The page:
On the 14th of January, Jay Matthews asked an interesting question, Suburbs too good for charters?  In his column, Matthews wonders why they are so few charter schools in the suburbs.  Here is how he begins.

Why are there so few public charter schools in the Washington suburbs? It seems obvious. Both Virginia and Maryland let local school boards decide if somebody, or anybody, is going to get a charter to compete with their own schools. It is a conflict of interest as bad as it would be to let the Post overrule any new newspapers in the region.

Whenever we put our government in charge of something, we create a monopoly.  When we put government in charge of education, at that moment we wrested from parents their control over the education of their children.  Morality and ethics demand that parents exercise responsibility over their children’s education.  Nonetheless,we have so constructed the system,  the public school system, that it does not permit parents to exercise proper control.  Politicians decide who teaches children and what teachers teach.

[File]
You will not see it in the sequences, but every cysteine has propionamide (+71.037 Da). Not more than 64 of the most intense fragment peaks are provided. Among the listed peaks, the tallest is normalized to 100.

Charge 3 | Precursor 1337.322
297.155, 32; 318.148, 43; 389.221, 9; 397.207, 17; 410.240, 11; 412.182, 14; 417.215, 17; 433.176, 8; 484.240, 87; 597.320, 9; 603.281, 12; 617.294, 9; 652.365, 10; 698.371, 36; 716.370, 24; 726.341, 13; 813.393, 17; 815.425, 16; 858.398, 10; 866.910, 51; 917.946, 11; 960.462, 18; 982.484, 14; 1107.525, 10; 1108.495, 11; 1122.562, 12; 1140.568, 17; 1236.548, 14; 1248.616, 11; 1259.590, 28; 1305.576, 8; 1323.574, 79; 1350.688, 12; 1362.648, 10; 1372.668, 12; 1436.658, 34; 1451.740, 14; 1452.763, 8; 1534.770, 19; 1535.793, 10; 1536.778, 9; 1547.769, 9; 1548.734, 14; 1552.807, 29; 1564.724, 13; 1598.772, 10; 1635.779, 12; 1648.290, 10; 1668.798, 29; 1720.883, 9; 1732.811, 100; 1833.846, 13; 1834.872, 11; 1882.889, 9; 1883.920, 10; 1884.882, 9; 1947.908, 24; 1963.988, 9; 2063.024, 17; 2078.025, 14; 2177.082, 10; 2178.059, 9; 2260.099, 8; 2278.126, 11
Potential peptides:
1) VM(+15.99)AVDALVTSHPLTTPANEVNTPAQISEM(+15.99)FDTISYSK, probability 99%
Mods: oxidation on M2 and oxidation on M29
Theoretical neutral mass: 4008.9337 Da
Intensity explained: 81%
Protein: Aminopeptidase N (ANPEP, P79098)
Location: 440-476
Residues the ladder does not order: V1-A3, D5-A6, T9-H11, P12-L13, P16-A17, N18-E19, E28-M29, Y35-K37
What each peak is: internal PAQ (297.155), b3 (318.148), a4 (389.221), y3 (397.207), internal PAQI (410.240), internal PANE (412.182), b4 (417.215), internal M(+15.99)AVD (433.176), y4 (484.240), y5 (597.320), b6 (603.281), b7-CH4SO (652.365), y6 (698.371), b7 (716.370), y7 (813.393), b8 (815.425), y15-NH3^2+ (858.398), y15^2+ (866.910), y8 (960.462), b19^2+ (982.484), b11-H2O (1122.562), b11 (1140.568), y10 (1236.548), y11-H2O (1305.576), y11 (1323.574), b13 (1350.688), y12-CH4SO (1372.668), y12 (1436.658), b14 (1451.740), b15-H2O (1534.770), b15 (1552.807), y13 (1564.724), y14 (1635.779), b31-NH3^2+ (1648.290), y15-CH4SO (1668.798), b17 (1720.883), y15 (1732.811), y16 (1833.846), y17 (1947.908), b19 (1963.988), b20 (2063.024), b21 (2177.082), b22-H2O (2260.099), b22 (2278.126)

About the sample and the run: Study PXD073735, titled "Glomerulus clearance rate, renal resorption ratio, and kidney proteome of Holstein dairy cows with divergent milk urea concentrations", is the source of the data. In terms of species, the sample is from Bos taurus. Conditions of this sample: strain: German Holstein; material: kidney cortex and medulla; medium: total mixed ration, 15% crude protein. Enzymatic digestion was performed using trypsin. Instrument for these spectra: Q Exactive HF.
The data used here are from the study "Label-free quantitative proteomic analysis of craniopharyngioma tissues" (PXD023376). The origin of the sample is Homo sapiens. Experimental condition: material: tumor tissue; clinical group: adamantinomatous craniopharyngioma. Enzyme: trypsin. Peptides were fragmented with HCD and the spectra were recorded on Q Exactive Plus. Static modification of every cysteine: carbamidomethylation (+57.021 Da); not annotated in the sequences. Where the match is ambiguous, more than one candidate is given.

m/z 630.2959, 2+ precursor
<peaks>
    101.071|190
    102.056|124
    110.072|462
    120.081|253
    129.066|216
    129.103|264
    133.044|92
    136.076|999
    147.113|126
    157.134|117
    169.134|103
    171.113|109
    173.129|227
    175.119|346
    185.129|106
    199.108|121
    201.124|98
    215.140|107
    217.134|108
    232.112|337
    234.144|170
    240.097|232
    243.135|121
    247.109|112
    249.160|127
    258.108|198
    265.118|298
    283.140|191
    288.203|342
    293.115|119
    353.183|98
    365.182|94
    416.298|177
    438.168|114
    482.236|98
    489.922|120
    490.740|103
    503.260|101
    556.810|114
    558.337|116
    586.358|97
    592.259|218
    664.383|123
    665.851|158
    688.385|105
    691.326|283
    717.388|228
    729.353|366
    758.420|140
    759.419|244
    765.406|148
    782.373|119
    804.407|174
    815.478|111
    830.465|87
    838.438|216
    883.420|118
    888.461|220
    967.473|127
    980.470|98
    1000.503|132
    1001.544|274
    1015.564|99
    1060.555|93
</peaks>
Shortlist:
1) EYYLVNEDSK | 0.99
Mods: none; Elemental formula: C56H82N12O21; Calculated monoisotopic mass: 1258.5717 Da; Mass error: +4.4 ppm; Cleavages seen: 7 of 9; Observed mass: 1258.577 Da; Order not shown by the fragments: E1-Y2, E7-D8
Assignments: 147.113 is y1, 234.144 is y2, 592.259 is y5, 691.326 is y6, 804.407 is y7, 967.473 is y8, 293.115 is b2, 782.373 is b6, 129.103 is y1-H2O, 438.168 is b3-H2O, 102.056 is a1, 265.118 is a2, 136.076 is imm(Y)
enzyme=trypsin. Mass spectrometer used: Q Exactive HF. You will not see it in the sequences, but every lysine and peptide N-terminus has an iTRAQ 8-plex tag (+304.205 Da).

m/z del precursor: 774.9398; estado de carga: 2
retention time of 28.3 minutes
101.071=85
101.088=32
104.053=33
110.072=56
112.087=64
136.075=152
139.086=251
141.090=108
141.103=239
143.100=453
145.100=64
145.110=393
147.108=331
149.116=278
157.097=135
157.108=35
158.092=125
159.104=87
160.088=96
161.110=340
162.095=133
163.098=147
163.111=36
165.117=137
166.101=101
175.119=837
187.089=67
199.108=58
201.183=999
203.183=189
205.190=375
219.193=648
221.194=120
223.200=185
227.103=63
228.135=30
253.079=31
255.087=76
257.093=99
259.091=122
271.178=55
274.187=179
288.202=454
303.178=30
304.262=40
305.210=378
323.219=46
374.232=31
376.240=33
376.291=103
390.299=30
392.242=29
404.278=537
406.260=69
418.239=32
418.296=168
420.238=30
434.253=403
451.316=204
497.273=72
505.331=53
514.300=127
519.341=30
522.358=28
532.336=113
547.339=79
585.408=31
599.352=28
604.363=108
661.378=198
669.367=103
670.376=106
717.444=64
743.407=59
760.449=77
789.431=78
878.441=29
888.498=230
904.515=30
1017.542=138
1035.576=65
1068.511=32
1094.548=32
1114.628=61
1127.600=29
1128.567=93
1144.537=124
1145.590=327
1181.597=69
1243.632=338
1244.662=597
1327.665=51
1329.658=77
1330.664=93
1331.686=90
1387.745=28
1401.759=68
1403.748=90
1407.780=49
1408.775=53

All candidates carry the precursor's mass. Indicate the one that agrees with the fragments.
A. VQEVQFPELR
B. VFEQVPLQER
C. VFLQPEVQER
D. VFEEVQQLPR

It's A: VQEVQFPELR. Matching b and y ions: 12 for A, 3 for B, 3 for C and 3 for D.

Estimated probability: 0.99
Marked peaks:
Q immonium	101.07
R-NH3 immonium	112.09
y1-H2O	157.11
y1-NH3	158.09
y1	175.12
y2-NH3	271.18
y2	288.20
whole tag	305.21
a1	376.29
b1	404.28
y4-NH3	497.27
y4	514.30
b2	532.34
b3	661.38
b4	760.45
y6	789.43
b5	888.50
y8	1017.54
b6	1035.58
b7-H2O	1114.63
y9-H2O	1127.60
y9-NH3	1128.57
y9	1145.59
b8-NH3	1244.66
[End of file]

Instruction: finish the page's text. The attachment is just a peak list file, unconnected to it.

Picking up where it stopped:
What happens when we create a monopoly and separate of authority from responsibility?  We see what we are seeing, a slowly unfolding disaster.  With each succeeding generation, when children reach adulthood, they are less and less ready to assume adult responsibilities.   So long as we have a public school monopoly, America’s schools will continue to deteriorate.  

Our children and children’s children will be less ready than we were.  Because we did not look ahead and consider the inevitable consequences, we will have failed them.

Read Matthew’s column.  Then please go ask your school board members and your representatives to Virginia’s General Assembly these questions: 

  • Why are there so few public charter schools in the Washington suburbs? 
  • Why are they so afraid to give parents a choice?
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